In spa-like “seeps” hundreds of meters beneath the ocean, methane bubbles rise from the seafloor in streams, screens and torrents. These bubbles, burped from pockets in the earth’s crust, fuel a weird world of saucer-eyed fish, furry crabs and sponges like ruffled lace collars.
We’ve only known about the existence of methane seeps for a few decades. For most of that time, the prevailing wisdom was that seeps were islands in the dark, ecologically isolated from the rest of the sea — and certainly from us air-breathing landlubbers.But as our understanding of these bustling ecosystems grows, it’s becoming clear that seeps are more common and more important to the planet than science once assumed.
From seep to shining seep
Methane seeps form along continental margins, where the edges of land masses butt against the ocean floor. According to Andrew Thurber, a marine ecologist at Oregon State University, the "happy place” for these ecosystems is usually between 600 and 1,200 meters. There, methane gas escapes through fractures in the earth’s crust and percolates upwards through a blanket of rock and sediment.
“It can look like a Jacuzzi,” said Lisa Levin, director of the Center for Marine Biodiversity and Conservation at the Scripps Institution of Oceanography. “I’ve seen massive walls of bubbles coming up where you can’t even see through them. It’s kind of a pretty scene.”
Seeps are the mellower cousins of hydrothermal vents, spectacular chimneys that spit jets of scalding water laden with dissolved minerals and metals. But while one ecosystem is fizzy and the other furious, the creatures that flourish in both are fueled by the same thing: Chemicals.
On vents and seeps, bacteria that eat methane and sulfur compounds form the basis for the entire food web, no sunlight or photosynthesis required. This makes them unique among earth’s ecosystems, as the rest of life on the planet ultimately depends on the sun for fuel.
Chemosynthetic bacteria are a big source of energy in the ocean’s depths. According to the best estimates, Thurber said, 10 to 15 percent of the total energy that goes into the deep sea comes from hydrothermal vents and methane seeps.
Over hundreds of years, generations of methane-gulping microbes can lay down hard “pavements” made from carbon waste products. Once the seafloor has been turned from soft mud into a stable surface, deep-sea corals and sponges can settle down and grow. Fields of branching tube worms and foot-long mussels add to the diversity of habitats and animals.
Seeps are home to more familiar creatures as well. Some deep sea sharks and rays use methane seeps as nurseries for their egg cases. Fossils suggest sharks have been laying eggs in these habitats for at least 35 million years, making seeps an unexpected linchpin for the life cycles of deep sea animals.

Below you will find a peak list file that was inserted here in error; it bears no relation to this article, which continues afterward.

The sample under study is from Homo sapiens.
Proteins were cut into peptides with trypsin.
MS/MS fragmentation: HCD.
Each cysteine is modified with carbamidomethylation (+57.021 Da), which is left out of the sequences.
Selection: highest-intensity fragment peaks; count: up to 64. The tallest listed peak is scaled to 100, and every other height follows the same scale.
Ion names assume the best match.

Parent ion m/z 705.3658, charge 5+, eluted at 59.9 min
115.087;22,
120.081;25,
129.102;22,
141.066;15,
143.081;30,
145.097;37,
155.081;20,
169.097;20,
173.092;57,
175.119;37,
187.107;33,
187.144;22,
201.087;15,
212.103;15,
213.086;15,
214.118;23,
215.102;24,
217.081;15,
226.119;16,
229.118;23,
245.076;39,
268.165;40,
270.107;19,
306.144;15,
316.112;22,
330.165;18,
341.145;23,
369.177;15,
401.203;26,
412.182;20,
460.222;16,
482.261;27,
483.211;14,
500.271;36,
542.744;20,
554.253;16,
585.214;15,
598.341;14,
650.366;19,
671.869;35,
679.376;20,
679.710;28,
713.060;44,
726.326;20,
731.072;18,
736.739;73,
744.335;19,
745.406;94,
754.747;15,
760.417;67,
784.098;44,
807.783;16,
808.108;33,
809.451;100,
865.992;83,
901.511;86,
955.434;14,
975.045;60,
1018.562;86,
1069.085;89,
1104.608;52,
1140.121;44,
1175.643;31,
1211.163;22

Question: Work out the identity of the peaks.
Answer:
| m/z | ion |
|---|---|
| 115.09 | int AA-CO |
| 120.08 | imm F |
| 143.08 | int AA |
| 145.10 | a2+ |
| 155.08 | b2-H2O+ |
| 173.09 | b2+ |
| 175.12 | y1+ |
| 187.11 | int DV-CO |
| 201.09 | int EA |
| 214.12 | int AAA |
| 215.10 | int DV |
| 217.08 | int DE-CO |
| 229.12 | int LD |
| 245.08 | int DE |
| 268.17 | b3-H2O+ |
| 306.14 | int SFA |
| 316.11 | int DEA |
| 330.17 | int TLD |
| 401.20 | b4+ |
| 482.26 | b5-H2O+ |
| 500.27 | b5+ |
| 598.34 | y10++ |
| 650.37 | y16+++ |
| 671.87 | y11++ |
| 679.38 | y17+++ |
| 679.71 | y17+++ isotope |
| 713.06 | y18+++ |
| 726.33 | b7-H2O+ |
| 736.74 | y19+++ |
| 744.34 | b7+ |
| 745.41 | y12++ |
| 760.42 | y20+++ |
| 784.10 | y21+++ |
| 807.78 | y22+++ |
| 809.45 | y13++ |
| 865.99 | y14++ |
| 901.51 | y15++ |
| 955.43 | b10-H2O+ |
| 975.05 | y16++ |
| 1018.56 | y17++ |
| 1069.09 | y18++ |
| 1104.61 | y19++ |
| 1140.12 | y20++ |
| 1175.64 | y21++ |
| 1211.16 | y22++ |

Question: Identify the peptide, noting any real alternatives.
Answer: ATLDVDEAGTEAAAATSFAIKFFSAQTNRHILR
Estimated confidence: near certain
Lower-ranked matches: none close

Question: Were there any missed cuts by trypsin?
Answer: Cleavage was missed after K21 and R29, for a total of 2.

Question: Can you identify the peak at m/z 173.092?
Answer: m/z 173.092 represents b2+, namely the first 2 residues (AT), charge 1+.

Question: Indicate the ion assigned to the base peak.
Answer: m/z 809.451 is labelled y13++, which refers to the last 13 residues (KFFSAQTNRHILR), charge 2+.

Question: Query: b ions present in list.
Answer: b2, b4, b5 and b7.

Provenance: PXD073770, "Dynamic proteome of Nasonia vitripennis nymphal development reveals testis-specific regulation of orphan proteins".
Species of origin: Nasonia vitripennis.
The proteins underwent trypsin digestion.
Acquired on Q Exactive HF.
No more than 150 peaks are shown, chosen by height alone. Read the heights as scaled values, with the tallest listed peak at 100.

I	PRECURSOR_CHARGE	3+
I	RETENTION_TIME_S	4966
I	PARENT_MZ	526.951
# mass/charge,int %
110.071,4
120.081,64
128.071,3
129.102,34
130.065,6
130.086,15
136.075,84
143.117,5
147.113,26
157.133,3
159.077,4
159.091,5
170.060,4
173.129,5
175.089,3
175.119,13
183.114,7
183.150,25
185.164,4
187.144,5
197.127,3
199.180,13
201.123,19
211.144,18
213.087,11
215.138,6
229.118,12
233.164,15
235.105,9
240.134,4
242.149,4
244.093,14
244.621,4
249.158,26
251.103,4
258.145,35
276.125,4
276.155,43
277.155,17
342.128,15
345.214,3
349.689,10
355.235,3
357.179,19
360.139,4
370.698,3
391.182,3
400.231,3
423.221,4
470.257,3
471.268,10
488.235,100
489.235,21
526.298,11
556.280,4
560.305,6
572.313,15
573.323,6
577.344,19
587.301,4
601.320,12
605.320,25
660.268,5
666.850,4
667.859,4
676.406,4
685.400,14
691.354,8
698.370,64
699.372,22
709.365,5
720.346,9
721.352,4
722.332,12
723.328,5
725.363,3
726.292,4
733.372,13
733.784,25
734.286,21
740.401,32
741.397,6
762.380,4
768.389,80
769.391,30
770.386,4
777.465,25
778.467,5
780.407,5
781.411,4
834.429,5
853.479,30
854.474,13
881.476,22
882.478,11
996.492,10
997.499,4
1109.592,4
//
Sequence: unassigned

Trawl and response
In more recent years, researchers have found Dover sole, longspine thornyheads and sablefish at a seep 30 miles off the coast of San Diego. Elsewhere, scientists have spotted orange roughy and Patagonian toothfish — aka Chilean sea bass — at home on seep sites.
These fish, all commercially important species, have scientists worried that bottom trawlers could destroy seeps before conservation rules can protect them.
Bottom trawls are large, weighted nets that are dragged along the seafloor to scoop up bottom-dwelling fish. Like deep-sea bulldozers, trawls can demolish the centuries-old bacterial crusts, corals and sponges that sprout up around seeps.
In 2006, researchers on an expedition off the coast of New Zealand discovered that industrial fishing boats had gotten to the seeps before they had. The team found trawl gouges through the seeps themselves, piles of discarded fishing gear and fields of smashed corals and clams.
Humans are sizing up methane seeps for more than fish. The tough, methane-munching bacteria at seeps might eventually be drafted to clean up oil spills or scrub carbon from power plants’ smoke stacks. Mining companies are also eyeing seeps and vents for their abundant minerals like phosphorus or the rare earth elements vital for modern electronics.
But like the rest of the deep sea, seeps are still in large part terra incognito. “These things are really abundant, but people didn’t realize it because we don’t look at the bottom of the ocean very much,” Levin said. Now, she added, “They get discovered every week.”
A bit of serendipty underscores what odd discoveries await. In 2006, Thurber was a “token biologist” aboard a ship of geologists studying seeps near a busy port in Costa Rica. During one trip to gather rocks, the submarine pilot collected several furry white crabs he spotted “dancing” in the seep fluid.
Only after the crabs were preserved and analyzed could Thurber confirm that this was a brand new species of yeti crab — only the second to be found. First discovered in 2005, these animals cultivate chemosynthetic bacteria in their arm hair and dine on the microbes when hunger strikes.
“It shows how unexplored the ocean is,” Thurber said, “that in this relatively short period we can find this entirely new superfamily of life that we never even knew existed.”